Jean-Yves Thibaudet - Erik Satie - The Complete Solo Piano Music (Decca)
"You have to create this kind of atmosphere, and then just take people with you in that world," says pianist Jean-Yves Thibaudet. "And it really is a magical, mesmerizing world with wonderful harmonies. It's quite unique. There are a lot of things when you hear them you know immediately it's Satie. He really had his own style."
Jean-Yves should know, he's recorded the complete solo piano music of this eccentric 20th Century French composer. That box set was recently re-issued to mark Satie's 150th birth anniversary.
"Besides the Gymnopedie and Gnossienne, which are beautiful, hypnotizing kind of melodies, he wrote so many different things," Jean-Yves says. "And I think this box is really well documented and prepared … it's all different periods in his life and it's fascinating to see where he came from."
Thibaudet's teacher and mentor, Aldo Ciccolini was one of the first pianists to revive the music of Erik Satie. "And people said, of course, you were his student, you must have discovered and learned Satie with him," Jean-Yves says. "Well, to tell the truth, I didn't play one note of Satie to Aldo. And when I started this project, I called him and I said, 'I'd like to discuss and play some Satie for you.' And he said, 'You know, this is music you have to do on your own. I don't have anything to tell you there. You have to find your own world. I don't even encourage you to listen to my recordings because you should really find your own ideas about this music.'
"The only thing written very often in Satie's music … it's not notes it's actually … not rhythmical or tempi things, but he'll just write sentences, phrases, that are so funny," Jean-Yves observes. "In one piece, he wrote, 'Play this passage like a monkey playing with a potato … scratching himself with a potato' or something like that. What is that supposed to mean? How does that give you an idea of how to make the music? To play a passage, how loud, how fast? But once in a while, you get into his world and they do make sense. I mean, you make sense out of them and you create your own little story and somehow it works. It's quite magical."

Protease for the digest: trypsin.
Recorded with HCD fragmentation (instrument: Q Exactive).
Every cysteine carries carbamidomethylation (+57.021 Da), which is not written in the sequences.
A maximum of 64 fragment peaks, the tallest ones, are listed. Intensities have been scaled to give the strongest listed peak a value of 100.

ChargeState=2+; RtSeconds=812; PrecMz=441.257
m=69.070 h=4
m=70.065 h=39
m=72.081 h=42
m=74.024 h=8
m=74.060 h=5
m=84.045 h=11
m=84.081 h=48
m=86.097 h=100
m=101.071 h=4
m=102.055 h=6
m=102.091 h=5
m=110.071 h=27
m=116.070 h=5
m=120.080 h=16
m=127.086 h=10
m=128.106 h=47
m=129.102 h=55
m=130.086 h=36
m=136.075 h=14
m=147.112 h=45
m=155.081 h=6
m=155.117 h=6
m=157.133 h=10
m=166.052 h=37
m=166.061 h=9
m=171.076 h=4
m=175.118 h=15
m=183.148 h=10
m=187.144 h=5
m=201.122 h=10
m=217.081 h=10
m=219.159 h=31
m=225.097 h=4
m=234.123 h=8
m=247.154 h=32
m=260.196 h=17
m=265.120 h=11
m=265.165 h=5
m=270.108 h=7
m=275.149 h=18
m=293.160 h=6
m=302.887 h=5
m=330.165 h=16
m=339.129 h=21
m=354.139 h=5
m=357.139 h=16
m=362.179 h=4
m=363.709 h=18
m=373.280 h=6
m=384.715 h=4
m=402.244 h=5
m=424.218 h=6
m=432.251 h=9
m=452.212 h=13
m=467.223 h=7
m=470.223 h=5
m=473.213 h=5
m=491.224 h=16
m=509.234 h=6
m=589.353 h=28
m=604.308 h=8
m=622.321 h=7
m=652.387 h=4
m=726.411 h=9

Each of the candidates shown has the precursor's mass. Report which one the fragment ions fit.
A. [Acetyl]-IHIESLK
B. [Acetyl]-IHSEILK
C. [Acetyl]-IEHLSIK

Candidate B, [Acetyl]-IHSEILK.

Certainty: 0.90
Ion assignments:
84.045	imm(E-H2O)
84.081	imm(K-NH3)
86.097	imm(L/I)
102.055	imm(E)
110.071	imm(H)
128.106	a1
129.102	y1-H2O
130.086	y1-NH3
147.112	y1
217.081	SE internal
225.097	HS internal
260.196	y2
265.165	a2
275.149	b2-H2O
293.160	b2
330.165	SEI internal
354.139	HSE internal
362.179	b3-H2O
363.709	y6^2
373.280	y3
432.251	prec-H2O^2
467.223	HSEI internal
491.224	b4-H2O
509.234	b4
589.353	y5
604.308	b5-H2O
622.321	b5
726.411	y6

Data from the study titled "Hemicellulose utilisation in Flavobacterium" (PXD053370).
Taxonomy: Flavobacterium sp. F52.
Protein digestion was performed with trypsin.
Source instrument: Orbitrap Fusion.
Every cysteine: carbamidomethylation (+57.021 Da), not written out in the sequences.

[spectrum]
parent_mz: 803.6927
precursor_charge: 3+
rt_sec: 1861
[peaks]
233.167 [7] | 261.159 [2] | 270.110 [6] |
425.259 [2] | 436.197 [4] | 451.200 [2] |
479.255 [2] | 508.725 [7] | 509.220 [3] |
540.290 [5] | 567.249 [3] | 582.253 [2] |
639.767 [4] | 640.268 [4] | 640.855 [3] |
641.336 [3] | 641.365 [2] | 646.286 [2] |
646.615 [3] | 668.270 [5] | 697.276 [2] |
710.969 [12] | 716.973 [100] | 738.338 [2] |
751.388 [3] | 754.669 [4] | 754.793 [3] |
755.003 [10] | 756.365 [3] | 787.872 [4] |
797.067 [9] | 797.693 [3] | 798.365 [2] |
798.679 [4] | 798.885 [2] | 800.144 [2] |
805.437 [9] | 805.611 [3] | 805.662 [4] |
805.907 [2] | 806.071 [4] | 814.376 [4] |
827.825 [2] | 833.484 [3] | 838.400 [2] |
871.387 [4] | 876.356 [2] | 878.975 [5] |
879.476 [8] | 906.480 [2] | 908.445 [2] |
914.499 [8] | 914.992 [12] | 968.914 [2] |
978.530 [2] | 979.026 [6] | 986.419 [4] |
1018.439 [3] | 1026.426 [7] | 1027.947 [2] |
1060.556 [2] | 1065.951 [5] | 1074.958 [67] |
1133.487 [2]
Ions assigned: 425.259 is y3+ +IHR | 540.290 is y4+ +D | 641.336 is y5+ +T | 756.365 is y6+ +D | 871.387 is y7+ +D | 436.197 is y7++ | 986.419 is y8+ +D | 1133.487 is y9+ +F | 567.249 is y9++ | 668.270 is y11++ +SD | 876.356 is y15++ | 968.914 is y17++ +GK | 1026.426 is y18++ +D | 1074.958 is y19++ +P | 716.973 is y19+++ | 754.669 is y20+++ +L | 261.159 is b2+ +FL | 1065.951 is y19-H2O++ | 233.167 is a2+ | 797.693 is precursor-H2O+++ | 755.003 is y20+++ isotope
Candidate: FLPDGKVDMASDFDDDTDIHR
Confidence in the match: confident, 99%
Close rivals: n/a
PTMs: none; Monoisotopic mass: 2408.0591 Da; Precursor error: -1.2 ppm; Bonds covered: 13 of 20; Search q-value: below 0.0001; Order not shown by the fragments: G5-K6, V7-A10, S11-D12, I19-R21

Erik Satie was a dandy, always perfectly dressed with a bow tie, jacket and buttoned vest. In the end, he lived in a small room with an upright piano, in a poor suburb in Paris. "It really is a very sad story," Jean-Yves notes, "and then at the same time he wrote all this music, some of which is so joyful and happy and full of rhythms. And some of it that is very introspective when you think of all the Gnossiennes and Gymnopedies. It's hypnotizing. He finds a way to completely grab your attention."
Later in his life, as he began composing his Noctures, Satie noted, "I have reached a turning-point in my state of mind, and I am not enjoying myself." It sounds like Jean-Yves is describing that era of his life.
"Yes, absolutely," Jean-Yves explains. "He went through some rough times but what a talent. He wrote all this music for the silent movies. So there were actually pianists and orchestras in the theater who'd be improvising as the movie was being shown in the theater which is amazing. They'd look at the picture and make it up as it goes. And he was doing that … and some of it he wrote. It's called Cinema. It's quite difficult … and he was doing that to make money, I think Cinema was the last work he composed."
Recording all of Satie's solo piano music was an incredible journey for Jean-Yves Thibaudet; it took quite a few years. "It was a very enriching experience," Jean-Yves says. "And this is when I realized how important he was as a composer, much more than the light we have oh him is not fair … Debussy, Messiean, there's an entire generation of French composers that took from him. He was an important precursor to all of this music and even to jazz. I think of somebody like Bill Evans. I think he was very interested and fascinated by French impressionism and Satie in particular. There's something already kind of jazzy already before jazz times in Satie's music."
What's interesting, too, is how Satie always followed his imagination. He didn't hesitate to explore all sorts of styles.
"Oh yes for sure absolutely," Jean-Yves agrees. "All his life was to explore, see what he could do and I really think we have to admire that."